David Frost briefed the Cabinet yesterday on the state of the Brexit negotiations and he has now issued a very downbeat statement. Boris Johnson’s chief Brexit negotiator says that the third round of negotiations ‘made very little progress’.
The problem is that (as always in these talks) the UK and the EU have very different interpretations of what is reasonable. The UK thinks that because it ‘just’ wants a free trade agreement it shouldn’t be expected to follow EU rules in a host of areas and should be offered a deal similar to what Canada, South Korea or Japan have. The UK has even accepted that this deal might see some tariffs imposed. The EU, meanwhile, argues that the UK is too big, too close and too interlinked with the EU economy to be offered a Canada-style deal and instead wants a level-playing field based on EU principles and thinking.
It is the fact that the differences between the two sides are so high-level, philosophical even, that explains why the UK is so uninterested in an extension. The view in Downing Street is that these disagreements won’t be resolved by more time and that only the pressure of a deadline can force an agreement.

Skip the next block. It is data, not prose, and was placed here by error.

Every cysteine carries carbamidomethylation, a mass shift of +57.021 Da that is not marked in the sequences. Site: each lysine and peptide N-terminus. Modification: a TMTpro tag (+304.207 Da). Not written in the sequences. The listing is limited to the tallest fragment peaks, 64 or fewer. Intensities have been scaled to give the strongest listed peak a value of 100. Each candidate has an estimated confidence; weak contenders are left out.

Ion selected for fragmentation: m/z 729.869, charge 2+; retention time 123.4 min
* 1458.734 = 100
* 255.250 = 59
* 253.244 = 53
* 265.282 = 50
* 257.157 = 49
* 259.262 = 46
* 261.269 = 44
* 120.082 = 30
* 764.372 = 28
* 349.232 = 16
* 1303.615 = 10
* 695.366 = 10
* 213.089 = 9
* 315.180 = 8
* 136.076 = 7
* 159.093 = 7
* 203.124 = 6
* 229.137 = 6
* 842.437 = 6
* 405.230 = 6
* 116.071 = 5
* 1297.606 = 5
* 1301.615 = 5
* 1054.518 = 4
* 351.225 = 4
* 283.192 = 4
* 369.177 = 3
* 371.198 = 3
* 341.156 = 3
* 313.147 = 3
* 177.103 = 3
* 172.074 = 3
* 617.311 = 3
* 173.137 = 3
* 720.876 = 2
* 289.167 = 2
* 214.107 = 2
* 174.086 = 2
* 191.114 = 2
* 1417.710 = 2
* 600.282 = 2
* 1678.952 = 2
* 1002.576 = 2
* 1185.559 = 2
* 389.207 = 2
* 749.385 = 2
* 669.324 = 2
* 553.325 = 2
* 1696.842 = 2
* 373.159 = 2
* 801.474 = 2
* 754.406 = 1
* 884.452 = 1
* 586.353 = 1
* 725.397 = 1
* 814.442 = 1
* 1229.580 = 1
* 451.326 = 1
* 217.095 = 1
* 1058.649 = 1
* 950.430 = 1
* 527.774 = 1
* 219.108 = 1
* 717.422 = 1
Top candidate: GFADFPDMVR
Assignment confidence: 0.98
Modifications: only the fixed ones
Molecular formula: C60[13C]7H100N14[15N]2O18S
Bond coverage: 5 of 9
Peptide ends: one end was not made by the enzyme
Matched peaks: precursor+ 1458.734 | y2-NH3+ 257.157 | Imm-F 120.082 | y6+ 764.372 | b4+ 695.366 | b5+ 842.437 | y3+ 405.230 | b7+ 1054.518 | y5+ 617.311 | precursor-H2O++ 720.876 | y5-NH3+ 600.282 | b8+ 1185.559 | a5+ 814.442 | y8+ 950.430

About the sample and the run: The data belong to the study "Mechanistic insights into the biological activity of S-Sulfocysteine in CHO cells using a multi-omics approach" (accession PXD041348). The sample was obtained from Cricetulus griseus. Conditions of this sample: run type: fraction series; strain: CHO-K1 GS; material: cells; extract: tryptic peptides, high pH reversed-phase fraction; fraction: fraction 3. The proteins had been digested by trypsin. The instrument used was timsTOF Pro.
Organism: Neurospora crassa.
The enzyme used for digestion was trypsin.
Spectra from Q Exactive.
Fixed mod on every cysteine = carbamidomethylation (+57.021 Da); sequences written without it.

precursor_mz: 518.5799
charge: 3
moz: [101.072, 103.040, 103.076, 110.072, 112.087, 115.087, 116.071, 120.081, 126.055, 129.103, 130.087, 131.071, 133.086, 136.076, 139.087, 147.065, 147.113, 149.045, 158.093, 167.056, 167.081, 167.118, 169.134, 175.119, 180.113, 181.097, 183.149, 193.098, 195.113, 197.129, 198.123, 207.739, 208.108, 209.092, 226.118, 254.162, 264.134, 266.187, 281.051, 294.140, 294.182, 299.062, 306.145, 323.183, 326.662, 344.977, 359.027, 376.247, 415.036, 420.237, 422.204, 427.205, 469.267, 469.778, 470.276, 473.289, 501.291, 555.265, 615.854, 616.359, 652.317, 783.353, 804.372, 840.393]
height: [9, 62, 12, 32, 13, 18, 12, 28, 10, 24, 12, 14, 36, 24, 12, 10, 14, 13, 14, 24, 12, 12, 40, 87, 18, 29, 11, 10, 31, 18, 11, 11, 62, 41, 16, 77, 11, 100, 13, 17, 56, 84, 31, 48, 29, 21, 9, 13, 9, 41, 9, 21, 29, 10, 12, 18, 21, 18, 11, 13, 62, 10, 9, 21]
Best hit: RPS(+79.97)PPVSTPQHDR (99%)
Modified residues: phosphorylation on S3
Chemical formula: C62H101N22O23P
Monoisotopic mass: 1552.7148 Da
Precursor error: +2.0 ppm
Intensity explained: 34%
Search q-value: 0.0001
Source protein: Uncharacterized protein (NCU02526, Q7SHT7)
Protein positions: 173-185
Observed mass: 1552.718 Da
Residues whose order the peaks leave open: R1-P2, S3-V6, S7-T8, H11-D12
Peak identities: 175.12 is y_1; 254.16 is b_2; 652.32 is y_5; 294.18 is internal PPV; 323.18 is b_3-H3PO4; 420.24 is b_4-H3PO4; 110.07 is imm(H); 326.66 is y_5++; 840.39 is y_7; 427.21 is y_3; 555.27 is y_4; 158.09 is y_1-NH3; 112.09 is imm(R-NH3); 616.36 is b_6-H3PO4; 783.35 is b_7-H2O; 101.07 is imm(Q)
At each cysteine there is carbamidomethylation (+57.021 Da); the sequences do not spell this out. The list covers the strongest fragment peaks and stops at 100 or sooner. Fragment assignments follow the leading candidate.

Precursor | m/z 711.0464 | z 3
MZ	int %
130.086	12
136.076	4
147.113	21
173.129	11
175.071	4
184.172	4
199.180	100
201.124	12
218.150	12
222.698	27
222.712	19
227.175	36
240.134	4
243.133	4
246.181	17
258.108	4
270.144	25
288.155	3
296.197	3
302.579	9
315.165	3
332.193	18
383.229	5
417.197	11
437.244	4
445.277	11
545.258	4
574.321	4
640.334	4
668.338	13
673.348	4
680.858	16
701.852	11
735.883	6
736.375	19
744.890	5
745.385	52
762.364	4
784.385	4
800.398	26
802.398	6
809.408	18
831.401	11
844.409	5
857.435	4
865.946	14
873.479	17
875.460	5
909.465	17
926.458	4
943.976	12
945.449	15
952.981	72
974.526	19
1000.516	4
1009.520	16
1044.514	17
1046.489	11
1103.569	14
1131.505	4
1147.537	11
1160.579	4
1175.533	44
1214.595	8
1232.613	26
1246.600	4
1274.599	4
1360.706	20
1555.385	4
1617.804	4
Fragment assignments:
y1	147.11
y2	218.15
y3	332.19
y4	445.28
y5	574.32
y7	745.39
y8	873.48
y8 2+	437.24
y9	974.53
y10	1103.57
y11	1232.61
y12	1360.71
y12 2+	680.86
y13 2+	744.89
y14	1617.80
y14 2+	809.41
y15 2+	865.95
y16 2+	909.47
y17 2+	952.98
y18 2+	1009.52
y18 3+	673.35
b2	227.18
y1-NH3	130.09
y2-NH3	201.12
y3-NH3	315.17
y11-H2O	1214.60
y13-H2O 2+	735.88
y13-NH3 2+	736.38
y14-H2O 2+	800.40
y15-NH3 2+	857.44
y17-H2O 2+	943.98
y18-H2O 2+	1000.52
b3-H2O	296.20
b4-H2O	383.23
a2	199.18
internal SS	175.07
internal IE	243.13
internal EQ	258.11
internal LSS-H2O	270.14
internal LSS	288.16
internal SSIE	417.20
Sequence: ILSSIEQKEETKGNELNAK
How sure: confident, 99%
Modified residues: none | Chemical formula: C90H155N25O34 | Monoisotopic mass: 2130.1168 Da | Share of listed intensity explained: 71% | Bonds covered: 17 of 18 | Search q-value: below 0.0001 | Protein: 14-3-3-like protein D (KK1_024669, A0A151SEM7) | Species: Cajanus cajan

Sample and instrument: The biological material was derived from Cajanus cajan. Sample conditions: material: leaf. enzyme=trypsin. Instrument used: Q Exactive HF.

The two sides have to decide next month whether to move the negotiations on or accept that the two sides are going to end up trading on World Trade Organisation terms. So, time is running short. Another issue is that this is a negotiation where all the member states have interests that make an equivalent of Boris Johnson and Leo Varadkar’s Thornton Manor meeting last October, where the differences between the two sides over the backstop were largely resolved in a one-on-one conversation between the two leaders, much more difficult.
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